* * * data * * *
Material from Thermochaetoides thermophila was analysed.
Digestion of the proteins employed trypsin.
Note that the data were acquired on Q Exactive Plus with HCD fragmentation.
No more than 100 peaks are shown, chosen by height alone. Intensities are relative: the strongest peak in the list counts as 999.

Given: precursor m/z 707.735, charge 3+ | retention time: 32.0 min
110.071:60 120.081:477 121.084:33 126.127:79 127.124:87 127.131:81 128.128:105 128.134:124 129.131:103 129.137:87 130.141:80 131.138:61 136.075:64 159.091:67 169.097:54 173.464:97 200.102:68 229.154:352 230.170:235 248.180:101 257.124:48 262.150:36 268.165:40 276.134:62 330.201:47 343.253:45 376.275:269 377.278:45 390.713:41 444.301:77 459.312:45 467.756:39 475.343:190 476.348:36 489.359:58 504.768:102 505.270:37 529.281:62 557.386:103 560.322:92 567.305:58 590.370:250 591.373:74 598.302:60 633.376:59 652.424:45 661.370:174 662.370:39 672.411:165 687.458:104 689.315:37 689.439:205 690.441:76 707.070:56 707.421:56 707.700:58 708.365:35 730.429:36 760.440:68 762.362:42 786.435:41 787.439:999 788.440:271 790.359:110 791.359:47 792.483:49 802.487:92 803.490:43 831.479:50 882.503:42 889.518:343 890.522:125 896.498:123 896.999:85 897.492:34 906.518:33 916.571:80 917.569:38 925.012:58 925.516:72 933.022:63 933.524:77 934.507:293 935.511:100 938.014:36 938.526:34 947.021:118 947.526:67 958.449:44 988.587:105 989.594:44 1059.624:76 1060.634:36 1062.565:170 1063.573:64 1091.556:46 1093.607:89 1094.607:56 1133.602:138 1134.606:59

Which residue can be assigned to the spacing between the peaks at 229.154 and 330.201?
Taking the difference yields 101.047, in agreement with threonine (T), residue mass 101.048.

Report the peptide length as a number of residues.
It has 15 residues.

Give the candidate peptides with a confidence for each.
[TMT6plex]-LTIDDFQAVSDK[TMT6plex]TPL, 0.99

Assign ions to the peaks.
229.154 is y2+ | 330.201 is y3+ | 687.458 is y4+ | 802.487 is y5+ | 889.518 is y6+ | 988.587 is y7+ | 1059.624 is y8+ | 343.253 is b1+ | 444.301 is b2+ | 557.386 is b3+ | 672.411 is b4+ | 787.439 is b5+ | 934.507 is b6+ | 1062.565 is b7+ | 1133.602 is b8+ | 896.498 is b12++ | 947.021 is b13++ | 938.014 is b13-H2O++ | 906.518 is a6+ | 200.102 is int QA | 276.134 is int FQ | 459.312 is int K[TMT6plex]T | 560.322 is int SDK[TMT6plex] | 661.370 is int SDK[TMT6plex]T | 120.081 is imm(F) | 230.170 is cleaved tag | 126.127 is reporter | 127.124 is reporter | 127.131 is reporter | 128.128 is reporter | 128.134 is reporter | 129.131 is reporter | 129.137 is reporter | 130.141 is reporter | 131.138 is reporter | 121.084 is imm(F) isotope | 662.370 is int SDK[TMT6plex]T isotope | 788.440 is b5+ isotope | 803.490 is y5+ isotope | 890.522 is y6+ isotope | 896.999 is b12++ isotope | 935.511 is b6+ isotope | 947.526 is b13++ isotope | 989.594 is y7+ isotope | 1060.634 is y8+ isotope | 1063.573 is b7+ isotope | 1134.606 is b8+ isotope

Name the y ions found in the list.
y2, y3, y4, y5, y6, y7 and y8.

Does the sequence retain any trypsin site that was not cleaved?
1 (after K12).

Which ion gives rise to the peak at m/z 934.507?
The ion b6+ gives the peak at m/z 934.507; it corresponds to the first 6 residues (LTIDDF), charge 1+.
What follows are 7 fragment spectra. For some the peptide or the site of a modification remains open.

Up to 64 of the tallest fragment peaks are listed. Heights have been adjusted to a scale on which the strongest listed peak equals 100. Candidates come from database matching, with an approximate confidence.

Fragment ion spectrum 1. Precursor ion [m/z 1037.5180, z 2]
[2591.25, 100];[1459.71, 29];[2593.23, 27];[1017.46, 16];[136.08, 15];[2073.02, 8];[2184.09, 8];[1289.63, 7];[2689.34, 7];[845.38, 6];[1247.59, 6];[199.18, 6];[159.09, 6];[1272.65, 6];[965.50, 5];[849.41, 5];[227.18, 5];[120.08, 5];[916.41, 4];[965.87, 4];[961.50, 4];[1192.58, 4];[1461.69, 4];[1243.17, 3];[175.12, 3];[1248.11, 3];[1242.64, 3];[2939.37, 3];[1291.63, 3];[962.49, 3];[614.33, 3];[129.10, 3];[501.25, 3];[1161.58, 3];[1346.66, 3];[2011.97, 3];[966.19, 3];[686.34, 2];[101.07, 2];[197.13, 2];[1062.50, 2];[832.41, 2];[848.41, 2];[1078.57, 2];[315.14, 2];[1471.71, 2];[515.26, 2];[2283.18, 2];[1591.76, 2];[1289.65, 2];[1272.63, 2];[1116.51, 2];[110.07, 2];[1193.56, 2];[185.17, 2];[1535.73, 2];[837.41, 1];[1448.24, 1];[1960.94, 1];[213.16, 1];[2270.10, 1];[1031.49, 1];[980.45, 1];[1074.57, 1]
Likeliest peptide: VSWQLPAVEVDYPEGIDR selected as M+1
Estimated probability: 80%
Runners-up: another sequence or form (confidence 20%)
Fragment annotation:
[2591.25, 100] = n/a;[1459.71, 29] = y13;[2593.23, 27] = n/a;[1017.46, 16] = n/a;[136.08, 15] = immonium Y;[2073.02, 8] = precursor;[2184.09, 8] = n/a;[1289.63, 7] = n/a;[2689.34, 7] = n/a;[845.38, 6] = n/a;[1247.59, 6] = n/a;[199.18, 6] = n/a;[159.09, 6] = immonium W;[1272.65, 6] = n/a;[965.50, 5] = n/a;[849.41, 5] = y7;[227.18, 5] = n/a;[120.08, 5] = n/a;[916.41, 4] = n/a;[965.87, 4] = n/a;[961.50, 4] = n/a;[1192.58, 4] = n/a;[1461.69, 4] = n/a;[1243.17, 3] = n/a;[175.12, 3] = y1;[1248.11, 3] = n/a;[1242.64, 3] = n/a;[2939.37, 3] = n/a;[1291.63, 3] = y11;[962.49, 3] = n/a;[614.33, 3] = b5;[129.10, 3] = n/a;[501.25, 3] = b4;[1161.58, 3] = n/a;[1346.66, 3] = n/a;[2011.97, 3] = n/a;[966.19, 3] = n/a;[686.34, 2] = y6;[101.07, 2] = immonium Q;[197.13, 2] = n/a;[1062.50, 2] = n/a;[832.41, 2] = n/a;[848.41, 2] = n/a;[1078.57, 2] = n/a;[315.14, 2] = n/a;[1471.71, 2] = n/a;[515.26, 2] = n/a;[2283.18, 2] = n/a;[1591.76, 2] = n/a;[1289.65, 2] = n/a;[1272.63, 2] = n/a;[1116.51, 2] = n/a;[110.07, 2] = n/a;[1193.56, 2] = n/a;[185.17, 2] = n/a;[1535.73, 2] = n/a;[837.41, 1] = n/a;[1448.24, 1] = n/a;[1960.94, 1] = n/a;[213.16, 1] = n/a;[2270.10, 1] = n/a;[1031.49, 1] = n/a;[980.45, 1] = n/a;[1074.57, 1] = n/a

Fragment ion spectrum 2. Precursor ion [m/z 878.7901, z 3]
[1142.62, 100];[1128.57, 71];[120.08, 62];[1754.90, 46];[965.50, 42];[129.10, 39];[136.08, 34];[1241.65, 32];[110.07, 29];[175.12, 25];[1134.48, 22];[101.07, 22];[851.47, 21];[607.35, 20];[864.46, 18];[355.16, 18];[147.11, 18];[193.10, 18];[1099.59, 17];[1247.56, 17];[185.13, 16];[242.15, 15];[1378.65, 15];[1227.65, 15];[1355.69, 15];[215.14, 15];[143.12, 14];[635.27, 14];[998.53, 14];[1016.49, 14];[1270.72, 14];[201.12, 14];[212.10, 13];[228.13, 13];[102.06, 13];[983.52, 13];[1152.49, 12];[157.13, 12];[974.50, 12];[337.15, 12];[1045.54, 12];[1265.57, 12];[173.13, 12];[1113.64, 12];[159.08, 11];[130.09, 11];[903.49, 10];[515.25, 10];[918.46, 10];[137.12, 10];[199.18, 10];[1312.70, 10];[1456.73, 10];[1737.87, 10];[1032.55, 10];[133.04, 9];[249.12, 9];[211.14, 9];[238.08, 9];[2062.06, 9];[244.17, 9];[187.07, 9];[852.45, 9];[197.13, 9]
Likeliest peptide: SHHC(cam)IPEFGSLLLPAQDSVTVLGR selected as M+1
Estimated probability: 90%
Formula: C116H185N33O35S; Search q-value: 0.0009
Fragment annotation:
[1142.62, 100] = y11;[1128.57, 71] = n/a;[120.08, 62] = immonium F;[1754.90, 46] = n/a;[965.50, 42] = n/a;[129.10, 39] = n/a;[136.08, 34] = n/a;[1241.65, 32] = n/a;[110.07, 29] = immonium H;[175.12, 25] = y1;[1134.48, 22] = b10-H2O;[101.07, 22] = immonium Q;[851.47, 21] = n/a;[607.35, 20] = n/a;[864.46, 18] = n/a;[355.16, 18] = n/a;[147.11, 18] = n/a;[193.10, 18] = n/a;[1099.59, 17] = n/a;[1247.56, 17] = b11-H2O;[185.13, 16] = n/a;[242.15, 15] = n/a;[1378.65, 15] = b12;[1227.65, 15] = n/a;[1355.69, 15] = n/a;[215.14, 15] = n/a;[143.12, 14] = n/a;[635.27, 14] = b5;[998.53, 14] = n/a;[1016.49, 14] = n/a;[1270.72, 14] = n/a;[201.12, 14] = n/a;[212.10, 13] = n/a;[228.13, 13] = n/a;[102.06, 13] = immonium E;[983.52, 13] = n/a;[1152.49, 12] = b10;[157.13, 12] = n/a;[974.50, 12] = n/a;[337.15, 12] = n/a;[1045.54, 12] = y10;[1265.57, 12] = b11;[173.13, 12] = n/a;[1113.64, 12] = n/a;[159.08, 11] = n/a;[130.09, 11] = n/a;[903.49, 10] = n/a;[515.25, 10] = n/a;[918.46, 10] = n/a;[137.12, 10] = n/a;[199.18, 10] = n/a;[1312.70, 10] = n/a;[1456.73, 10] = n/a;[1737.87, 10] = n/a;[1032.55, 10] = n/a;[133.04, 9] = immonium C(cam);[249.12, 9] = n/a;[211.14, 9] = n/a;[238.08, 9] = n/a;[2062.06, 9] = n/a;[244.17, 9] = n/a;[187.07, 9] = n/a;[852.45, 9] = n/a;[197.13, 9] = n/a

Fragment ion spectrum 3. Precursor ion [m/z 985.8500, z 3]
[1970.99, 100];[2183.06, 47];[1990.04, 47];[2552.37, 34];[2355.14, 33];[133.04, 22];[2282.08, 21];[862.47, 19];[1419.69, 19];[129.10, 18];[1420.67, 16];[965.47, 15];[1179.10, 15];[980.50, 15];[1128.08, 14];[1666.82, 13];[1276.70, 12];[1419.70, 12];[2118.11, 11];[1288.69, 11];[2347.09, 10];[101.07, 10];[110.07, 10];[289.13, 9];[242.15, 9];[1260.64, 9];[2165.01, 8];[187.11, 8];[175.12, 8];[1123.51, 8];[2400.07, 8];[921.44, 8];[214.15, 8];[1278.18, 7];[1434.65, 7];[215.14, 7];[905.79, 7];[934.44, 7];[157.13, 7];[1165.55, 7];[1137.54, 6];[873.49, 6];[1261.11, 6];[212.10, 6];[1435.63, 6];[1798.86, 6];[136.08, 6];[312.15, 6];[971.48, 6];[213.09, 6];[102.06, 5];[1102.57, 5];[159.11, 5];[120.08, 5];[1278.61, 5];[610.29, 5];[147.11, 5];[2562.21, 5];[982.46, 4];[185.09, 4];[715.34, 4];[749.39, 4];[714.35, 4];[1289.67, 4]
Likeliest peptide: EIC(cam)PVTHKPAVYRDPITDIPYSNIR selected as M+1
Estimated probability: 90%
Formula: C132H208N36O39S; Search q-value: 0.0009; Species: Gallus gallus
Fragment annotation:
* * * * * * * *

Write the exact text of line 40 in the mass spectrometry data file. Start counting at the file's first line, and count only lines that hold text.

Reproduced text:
Estimated probability: 90%